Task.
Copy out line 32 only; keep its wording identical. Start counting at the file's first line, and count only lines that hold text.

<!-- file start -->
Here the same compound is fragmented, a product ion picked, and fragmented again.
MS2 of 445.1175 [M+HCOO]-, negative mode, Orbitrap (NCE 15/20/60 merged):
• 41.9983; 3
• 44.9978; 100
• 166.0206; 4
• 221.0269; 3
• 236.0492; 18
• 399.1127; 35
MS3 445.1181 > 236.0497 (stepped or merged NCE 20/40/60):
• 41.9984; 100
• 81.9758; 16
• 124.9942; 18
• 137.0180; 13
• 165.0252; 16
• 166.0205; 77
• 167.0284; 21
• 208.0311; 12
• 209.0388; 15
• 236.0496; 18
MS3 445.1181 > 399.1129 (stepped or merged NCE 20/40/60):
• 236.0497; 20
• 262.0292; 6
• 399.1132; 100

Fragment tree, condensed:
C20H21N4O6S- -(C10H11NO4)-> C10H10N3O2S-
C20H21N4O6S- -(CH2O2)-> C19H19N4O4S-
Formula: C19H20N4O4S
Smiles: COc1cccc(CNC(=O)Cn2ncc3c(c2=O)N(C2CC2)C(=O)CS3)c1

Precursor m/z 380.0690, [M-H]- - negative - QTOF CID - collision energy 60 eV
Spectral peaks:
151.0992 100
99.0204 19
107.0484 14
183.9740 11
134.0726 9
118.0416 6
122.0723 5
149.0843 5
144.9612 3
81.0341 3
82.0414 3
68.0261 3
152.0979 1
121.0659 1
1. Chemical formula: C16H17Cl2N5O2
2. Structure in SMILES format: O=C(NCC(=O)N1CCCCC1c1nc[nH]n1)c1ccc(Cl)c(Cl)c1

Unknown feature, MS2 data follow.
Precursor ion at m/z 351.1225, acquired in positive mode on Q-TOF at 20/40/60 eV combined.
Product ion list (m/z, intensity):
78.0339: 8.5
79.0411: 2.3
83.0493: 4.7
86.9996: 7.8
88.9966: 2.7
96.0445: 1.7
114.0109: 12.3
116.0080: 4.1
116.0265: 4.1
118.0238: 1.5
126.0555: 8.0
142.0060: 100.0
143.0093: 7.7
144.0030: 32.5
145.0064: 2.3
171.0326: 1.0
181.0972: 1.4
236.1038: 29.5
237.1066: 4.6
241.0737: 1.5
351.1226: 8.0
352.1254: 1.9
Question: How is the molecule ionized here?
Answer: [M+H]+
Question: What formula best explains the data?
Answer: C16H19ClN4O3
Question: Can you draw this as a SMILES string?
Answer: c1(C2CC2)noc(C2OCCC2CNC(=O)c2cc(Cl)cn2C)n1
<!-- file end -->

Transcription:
99.0204 19